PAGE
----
New immigrants from all over the world, with different color and culture, make Canada their new home every day and have this general understanding that racism is largely nonexistent here. That our differences are welcomed and celebrated. While this perception is true to a great extent, racism is a valid issue and concerns many immigrants as well as those who are not immigrants but are not of Caucasian heritage.
Immigrants have talked about tales of how they were victims of both covert and overt racism of certain individuals they have come across in different places. These stories feature regular people in the neighborhood, place of work, school, mall, hospital and on the street. Those who faced these awkward actions did not create fiction. While many of these stories raise genuine questions over the words or actions of the other, oftentimes they can also be mere perception of the “victims.”
Black population has more than doubled in the last two decades and so is the growing concern over how racist the Canadian society is.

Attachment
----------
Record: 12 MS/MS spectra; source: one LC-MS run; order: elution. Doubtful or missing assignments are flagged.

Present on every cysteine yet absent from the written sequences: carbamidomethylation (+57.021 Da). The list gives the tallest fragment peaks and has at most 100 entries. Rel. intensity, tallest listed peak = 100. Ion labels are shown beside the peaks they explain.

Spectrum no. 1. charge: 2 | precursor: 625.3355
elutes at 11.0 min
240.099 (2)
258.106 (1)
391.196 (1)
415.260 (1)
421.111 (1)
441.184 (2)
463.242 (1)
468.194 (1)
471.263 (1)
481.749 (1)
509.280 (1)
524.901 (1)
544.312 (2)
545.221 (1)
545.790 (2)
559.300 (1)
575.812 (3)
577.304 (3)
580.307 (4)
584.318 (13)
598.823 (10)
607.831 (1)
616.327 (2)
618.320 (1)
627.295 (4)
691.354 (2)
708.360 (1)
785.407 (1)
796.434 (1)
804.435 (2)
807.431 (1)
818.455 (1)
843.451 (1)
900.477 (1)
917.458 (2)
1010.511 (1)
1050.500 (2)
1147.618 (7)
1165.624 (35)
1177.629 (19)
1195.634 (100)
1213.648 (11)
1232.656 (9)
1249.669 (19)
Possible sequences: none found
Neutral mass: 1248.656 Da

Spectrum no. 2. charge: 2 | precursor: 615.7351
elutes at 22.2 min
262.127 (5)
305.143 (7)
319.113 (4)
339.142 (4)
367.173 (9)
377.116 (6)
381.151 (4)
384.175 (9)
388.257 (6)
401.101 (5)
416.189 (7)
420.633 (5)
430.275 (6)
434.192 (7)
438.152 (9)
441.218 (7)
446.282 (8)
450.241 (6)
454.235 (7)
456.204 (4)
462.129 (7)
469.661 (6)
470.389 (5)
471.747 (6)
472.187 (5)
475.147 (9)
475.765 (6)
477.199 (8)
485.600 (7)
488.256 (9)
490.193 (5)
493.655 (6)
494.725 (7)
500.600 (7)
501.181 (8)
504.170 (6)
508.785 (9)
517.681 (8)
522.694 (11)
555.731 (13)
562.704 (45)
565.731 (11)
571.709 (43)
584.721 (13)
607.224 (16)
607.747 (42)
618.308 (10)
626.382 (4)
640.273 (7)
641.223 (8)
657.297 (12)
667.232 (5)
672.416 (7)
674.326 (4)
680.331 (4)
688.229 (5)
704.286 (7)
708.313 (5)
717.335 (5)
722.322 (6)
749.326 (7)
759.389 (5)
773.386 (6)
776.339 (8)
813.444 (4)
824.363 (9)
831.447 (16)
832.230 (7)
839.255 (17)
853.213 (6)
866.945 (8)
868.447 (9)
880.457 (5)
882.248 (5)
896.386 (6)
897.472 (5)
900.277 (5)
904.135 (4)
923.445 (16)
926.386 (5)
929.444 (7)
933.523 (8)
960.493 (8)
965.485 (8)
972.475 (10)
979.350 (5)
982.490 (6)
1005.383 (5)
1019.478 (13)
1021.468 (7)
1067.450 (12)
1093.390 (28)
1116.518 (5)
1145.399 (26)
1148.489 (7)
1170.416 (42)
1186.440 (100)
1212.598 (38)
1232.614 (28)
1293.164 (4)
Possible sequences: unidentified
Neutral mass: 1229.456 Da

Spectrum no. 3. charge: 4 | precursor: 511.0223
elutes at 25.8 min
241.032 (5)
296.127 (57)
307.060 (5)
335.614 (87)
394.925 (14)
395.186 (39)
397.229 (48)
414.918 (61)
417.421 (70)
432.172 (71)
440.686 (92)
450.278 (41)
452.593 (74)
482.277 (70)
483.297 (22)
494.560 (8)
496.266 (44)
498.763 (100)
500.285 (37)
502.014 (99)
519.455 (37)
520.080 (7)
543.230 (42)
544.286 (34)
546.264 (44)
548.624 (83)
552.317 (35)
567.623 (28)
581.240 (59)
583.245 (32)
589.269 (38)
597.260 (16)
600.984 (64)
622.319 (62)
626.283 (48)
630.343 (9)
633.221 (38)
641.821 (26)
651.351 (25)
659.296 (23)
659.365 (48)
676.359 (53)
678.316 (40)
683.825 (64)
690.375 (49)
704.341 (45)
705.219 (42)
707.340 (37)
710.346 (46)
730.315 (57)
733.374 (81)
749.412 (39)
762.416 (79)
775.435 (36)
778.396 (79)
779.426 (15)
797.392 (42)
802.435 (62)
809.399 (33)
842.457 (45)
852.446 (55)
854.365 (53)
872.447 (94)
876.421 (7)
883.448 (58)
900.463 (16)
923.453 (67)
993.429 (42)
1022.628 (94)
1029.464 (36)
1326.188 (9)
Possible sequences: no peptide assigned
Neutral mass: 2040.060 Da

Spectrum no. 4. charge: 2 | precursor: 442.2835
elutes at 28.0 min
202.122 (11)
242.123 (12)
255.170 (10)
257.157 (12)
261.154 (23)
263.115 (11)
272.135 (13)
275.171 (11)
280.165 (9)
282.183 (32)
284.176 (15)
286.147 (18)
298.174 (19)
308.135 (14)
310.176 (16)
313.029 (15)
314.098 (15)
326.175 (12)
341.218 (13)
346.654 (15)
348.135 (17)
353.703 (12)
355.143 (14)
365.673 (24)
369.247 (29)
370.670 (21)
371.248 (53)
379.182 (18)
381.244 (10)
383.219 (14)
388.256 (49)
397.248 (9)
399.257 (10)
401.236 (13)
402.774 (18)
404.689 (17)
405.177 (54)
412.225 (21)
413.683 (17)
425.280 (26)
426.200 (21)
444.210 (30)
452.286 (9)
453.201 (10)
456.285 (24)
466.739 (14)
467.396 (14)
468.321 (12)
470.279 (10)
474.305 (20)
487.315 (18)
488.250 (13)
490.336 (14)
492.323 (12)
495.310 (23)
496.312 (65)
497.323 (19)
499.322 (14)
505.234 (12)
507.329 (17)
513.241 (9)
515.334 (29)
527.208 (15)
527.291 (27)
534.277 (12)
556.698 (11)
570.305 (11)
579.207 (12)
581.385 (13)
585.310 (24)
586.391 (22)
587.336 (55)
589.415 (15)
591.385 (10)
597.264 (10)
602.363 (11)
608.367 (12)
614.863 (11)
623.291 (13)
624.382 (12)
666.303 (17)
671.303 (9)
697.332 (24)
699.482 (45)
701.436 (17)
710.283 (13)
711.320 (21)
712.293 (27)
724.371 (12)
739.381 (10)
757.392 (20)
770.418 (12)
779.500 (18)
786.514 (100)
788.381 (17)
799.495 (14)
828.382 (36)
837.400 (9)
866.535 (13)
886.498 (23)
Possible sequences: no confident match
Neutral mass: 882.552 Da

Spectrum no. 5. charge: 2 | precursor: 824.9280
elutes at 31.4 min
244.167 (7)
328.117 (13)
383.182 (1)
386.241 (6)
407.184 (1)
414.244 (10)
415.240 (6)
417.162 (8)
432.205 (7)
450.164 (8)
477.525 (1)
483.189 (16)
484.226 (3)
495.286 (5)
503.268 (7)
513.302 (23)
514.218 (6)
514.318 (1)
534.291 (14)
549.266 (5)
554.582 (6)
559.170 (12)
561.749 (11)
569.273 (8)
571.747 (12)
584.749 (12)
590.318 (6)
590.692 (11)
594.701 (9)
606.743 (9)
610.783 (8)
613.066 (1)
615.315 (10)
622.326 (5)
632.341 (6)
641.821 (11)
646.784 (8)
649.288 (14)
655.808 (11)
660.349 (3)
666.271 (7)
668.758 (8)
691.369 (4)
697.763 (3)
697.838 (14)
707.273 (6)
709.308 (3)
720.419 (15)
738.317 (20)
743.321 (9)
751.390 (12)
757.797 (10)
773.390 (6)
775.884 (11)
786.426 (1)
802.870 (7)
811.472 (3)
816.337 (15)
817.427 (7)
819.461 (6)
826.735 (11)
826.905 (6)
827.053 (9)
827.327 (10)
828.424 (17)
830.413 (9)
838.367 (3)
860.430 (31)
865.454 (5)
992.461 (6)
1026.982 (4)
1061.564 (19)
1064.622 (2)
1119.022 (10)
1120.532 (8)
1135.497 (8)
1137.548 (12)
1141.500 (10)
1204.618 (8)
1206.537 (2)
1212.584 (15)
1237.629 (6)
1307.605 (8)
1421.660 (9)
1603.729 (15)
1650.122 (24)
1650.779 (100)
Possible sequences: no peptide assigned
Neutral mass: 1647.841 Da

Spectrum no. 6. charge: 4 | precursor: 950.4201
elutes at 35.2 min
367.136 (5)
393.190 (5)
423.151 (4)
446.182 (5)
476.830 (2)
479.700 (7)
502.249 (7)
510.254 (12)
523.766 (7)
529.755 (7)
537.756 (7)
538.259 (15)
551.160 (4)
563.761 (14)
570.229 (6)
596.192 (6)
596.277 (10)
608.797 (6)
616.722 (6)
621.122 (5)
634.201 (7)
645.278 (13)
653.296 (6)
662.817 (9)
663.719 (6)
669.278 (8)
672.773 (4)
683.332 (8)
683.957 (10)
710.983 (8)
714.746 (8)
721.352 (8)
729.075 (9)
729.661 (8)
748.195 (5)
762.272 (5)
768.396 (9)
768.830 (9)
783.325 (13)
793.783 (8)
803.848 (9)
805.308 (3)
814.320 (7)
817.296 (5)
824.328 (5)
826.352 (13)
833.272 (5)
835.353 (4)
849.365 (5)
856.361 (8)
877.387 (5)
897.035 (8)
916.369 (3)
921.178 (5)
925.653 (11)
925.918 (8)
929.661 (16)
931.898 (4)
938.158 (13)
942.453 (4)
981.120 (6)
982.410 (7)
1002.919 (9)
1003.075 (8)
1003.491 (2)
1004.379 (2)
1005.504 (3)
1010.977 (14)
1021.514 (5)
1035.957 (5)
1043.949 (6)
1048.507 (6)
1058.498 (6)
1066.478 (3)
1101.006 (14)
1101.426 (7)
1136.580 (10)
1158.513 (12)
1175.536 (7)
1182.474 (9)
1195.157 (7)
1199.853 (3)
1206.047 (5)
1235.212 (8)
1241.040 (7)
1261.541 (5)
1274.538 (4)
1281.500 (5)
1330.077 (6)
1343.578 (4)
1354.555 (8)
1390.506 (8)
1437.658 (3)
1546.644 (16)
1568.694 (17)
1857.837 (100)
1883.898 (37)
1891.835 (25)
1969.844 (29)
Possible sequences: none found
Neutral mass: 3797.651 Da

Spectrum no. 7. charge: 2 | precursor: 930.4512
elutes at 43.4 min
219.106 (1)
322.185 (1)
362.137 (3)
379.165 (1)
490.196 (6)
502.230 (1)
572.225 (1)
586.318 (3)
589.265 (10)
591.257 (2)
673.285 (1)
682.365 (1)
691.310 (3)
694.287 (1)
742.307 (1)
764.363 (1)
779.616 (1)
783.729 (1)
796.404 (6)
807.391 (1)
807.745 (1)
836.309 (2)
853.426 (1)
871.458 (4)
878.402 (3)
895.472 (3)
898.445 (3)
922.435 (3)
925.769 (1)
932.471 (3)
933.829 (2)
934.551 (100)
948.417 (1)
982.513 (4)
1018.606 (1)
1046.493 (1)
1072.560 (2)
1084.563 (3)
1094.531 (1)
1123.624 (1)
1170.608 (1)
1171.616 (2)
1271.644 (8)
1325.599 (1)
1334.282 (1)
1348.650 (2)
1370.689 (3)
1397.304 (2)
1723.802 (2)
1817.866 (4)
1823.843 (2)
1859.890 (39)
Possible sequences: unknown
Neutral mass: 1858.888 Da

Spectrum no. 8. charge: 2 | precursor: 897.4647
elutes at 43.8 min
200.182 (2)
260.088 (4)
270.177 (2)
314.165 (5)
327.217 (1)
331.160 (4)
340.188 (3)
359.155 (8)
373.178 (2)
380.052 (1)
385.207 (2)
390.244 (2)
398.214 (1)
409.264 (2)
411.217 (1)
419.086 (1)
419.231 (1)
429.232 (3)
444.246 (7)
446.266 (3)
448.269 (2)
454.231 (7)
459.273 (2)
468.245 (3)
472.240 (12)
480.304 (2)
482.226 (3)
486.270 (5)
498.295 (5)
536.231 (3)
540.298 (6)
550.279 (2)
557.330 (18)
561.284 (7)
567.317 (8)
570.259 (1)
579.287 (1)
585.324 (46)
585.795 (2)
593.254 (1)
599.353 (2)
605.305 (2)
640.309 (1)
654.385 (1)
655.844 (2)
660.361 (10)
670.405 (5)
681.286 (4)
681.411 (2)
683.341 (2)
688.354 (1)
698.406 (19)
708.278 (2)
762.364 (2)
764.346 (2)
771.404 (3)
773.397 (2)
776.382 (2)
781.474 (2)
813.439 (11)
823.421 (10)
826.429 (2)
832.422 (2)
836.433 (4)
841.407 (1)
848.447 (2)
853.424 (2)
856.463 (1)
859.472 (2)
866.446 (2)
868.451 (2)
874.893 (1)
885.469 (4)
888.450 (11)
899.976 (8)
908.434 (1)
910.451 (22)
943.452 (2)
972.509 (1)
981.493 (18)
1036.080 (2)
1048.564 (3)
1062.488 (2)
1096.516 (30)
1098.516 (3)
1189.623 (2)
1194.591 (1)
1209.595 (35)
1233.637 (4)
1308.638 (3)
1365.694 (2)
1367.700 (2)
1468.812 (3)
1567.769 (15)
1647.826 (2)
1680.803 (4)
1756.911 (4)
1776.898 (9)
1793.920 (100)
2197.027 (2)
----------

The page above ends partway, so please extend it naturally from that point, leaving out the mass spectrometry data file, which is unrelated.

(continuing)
So – is Canada racist? The answer is an unequivocal NO. Canada is not racist! Canadian policies are inclusive and progressive – a reason why so many of us chose this country. The government makes efforts to make the new Canadian welcome, and ease their integration into the society. However, that does not mean that there are no racists in Canada.
In this Maple leaf country, as well as in other developed nations of the world, there are those who have their perspectives colored by the element of race.
However, Canada is one nation that resists such racist behaviors through the celebration of her multiculturalism, diversity and inclusivity, regardless of what you look like, how you speak, your skin color and your heritage. Canada has opened her doors to new immigrants and refugees through a deliberate policy that encourages everyone to live and thrive in Canada.
Racism in Canada is an individual thing. How one individual acts against another individual and it is plausible that racism is a factor affecting that behavior. Racism, personal prejudices, conscious and unconscious bias are factors that influence an individual’s judgement. And Canada also has a long way to go until it can say that none of it exists here.
It is imperative upon all Canadians to speak up when such behavior is examined. It is up to each one of us to take personal responsibility in alleviating racial biases and not letting it undermine our wisdom. It is important that we raise your kids the same way and help them speak up when they see unjust practices. The world will be a much fairer place with us doing our part.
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